- ISSCR statement on ethical standards for stem cell-based embryo models
- Physicists design ‘super-human’ red blood cells to deliver drugs to specific targets
- $25 million project will advance DNA-based archival data storage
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- Banking on a new community isotope database
- Structual color barcode micromotors for multiplex biosensing
- POSTECH developed self-assembled artificial microtubule like LEGO building blocks
- Organs-on-Chips Centre opens in UK for advancements in medical research and drug development
- Colloidal Quantum Dot Photodetectors can now see further than before
- New optical technique captures real-time dynamics of cement setting
- Study finds billions of quantum entangled electrons in ‘strange metal’
- A new look at ‘strange metals’
The human exposome is the environmental equivalent of the human genome. It is a representation of the complex exposures we are subjected to throughout our lives, including our diet, lifestyle factors, and social influences. It also incorporates how our bodies respond to these challenges. The exposome encompasses much of what we refer to as nurture. The term exposome was coined by Dr. Christopher Wild at the International Agency for Research on Cancer, World Health Organization.
Several academic and government laboratories across the world are collecting data that can contribute to our understanding of the exposome. Our goal is to bring these investigators together to formulate a plan to define the exposome in a way that is useful to those in health care and public health, to identify gaps in knowledge or technique, and to help develop a new generation of scientists who focus on these complex environmental influences on health. The Human Exposome Project will build upon the already existing resources and work to identify additional funding to pursue the important questions in the field.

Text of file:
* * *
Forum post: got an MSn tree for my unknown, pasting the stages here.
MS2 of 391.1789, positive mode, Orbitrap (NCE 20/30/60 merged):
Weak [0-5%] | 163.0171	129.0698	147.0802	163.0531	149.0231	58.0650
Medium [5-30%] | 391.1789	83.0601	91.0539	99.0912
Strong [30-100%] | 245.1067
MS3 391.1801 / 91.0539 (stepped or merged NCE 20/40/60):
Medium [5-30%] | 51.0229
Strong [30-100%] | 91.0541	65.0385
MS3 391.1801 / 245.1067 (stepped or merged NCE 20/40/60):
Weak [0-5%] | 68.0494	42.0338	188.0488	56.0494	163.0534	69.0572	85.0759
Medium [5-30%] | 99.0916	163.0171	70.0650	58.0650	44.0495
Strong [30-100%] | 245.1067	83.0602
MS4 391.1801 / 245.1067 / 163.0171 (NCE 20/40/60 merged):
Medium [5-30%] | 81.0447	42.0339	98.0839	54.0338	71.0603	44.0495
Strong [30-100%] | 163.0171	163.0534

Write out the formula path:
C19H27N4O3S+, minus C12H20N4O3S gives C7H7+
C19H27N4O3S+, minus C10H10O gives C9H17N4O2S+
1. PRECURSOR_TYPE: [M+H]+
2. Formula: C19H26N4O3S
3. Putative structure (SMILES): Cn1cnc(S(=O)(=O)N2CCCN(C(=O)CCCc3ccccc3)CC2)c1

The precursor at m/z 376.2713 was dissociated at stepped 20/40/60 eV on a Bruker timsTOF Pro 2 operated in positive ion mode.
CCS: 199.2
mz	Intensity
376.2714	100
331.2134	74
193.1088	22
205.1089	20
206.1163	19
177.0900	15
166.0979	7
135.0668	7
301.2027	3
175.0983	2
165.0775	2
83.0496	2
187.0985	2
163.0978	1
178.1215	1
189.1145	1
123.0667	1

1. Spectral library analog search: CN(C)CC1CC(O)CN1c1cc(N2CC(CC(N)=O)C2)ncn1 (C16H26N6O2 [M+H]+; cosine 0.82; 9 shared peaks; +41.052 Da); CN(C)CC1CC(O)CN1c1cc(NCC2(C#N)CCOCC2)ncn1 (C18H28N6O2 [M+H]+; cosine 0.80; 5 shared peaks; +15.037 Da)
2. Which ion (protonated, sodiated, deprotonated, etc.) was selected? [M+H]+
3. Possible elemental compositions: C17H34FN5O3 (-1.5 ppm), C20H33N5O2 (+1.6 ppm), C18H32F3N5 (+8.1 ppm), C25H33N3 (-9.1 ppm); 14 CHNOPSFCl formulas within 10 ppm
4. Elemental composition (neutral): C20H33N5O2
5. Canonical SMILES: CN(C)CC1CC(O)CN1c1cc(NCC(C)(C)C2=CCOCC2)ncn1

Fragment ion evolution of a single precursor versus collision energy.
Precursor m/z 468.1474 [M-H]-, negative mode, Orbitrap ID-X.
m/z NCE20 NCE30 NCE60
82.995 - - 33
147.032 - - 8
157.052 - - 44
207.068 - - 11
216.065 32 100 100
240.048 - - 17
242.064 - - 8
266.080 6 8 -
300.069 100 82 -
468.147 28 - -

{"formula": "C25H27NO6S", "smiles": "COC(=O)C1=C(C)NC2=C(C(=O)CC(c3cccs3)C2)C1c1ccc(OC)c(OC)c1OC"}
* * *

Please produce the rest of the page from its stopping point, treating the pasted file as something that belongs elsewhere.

The rapid advancement in the areas of genetics and genomics has transformed our understanding of human biology. However, genome-wide association studies (GWAS) have only been able to account for a minority of disease risk. Quantitative data on the environmental factors that influence health are desperately needed. The Human Exposome Project can help provide this important information in a form that can be used to directly impact human health.